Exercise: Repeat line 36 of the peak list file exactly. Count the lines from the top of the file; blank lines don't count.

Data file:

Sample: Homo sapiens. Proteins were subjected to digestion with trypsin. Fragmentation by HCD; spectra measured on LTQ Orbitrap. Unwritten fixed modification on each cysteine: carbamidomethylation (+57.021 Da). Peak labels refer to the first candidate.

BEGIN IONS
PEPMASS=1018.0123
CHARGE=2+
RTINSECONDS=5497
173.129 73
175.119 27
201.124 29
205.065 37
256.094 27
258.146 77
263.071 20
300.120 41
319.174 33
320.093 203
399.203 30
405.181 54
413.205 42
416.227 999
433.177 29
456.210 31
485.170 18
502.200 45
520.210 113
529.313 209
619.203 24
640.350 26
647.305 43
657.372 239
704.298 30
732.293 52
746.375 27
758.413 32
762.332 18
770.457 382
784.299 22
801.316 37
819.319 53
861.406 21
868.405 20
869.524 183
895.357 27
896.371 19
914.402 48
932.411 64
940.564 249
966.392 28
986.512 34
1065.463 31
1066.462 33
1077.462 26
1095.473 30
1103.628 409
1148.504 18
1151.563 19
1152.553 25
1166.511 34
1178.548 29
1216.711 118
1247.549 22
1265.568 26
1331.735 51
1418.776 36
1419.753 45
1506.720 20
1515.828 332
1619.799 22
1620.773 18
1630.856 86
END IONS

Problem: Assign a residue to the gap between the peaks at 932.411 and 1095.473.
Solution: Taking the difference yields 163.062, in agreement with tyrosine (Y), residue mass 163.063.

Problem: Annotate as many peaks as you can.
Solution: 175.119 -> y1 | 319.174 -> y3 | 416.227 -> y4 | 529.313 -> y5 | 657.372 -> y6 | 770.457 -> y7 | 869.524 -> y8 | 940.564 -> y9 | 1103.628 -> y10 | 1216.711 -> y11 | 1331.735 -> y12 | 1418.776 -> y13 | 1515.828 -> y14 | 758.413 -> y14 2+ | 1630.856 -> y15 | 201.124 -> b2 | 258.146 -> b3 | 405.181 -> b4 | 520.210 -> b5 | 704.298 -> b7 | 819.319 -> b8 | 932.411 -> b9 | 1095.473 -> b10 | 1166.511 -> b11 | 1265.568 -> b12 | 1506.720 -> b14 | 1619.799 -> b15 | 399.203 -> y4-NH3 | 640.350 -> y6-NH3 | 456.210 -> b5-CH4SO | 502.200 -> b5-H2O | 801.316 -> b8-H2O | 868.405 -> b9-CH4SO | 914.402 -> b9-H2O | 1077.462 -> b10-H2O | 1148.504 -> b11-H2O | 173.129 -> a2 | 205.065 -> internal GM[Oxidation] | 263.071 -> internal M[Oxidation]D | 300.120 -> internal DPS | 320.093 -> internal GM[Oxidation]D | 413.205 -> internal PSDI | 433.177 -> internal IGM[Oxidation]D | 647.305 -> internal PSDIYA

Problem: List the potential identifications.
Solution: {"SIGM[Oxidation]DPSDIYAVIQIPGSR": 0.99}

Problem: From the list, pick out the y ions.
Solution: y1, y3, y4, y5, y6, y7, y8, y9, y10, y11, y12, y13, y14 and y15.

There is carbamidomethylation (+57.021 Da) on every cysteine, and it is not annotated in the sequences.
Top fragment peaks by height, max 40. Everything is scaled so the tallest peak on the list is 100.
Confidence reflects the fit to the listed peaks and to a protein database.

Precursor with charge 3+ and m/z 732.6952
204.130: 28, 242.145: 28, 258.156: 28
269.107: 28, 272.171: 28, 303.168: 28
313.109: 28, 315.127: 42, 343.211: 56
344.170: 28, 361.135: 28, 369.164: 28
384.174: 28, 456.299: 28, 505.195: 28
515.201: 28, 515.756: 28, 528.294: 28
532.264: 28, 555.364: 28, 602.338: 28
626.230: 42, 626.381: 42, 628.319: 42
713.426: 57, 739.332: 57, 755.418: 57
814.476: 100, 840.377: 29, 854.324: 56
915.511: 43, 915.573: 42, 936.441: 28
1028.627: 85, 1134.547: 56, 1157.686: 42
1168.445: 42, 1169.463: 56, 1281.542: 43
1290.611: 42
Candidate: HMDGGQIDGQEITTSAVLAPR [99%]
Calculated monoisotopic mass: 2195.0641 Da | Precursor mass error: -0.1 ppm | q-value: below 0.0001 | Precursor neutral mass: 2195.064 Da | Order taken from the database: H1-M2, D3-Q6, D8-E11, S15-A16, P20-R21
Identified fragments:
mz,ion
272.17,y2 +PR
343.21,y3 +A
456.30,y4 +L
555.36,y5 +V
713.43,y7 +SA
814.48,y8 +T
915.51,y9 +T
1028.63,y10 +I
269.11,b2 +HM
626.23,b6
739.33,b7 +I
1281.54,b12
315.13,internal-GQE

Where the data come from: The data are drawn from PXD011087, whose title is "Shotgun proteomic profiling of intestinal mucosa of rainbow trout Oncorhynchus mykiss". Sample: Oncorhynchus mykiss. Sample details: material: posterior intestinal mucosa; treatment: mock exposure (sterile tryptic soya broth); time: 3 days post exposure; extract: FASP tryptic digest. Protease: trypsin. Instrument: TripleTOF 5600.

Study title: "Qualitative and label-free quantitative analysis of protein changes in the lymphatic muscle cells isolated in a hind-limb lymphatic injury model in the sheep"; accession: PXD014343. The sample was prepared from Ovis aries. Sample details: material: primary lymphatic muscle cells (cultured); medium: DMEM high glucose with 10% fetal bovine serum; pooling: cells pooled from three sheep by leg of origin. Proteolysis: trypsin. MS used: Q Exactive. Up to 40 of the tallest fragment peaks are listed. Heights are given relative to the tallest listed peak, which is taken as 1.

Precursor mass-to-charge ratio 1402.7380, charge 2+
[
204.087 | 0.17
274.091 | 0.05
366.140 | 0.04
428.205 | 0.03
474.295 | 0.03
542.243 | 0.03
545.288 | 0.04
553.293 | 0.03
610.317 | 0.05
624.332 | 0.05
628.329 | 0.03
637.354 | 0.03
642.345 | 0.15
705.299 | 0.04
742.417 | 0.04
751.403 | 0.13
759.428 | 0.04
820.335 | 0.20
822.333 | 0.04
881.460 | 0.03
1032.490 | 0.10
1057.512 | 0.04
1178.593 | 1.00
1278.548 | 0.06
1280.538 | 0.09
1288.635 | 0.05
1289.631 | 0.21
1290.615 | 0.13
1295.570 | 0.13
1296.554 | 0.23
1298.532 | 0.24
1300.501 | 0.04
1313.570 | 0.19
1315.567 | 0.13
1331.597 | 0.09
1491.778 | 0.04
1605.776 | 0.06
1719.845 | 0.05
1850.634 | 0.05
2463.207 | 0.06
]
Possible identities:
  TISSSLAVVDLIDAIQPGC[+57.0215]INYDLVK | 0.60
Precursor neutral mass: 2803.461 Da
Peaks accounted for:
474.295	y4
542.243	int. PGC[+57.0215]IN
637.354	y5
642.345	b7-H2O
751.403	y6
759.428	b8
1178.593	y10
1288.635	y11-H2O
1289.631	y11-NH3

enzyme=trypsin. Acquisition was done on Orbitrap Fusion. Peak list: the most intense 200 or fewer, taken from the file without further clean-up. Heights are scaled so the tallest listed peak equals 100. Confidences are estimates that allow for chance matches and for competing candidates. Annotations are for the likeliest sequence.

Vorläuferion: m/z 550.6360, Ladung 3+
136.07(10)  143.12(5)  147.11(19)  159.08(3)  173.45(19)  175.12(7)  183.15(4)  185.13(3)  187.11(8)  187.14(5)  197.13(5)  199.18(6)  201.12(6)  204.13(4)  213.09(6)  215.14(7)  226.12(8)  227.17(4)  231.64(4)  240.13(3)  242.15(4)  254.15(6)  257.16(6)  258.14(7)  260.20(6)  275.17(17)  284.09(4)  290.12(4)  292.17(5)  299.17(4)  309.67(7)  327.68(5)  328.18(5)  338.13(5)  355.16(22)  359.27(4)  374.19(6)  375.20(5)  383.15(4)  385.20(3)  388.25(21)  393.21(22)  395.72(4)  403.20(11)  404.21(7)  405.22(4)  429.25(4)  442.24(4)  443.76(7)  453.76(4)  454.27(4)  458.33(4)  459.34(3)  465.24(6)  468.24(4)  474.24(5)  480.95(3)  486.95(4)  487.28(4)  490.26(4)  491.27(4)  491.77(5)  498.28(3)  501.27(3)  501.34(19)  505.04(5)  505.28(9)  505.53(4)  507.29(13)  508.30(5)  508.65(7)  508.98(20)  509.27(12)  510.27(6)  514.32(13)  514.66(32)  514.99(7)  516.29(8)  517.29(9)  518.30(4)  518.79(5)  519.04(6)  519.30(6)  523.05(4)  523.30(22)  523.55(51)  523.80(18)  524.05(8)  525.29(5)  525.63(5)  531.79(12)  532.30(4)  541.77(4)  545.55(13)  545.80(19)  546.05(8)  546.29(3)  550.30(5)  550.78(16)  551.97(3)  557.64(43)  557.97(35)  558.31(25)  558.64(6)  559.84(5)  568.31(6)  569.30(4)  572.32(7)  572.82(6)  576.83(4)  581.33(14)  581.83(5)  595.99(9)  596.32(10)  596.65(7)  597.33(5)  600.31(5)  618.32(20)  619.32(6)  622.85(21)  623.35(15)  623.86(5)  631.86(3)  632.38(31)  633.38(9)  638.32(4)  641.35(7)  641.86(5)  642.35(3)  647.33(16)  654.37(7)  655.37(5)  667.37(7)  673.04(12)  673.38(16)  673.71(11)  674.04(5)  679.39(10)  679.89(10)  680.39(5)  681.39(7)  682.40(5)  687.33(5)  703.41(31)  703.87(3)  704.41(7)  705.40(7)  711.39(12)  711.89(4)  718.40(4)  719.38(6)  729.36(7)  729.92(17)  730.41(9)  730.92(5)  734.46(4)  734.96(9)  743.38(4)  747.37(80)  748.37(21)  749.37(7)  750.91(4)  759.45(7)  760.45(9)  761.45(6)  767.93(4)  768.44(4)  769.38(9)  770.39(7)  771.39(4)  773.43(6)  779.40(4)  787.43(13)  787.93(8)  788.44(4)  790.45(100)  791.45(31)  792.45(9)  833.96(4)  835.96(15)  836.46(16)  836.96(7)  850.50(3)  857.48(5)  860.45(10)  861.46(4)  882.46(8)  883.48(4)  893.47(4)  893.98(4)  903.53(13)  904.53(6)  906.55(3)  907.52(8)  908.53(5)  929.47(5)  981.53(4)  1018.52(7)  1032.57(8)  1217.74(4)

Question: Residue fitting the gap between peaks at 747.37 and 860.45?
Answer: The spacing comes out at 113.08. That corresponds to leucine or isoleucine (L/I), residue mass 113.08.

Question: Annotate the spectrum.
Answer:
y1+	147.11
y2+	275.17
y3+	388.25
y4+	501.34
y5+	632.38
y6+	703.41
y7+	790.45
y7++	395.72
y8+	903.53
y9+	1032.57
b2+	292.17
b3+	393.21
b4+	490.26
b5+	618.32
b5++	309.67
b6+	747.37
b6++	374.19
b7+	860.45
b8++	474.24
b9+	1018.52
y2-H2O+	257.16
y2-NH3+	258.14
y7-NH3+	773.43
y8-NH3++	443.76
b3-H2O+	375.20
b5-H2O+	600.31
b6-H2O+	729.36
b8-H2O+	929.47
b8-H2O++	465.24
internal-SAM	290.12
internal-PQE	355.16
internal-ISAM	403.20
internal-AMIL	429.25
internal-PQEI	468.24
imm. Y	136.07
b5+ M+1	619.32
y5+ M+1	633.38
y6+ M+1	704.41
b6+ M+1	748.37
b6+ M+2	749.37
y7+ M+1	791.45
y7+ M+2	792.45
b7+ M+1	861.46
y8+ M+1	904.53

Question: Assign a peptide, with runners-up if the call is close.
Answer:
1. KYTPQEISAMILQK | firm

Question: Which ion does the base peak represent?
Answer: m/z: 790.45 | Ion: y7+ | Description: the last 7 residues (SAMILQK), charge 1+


784.299 22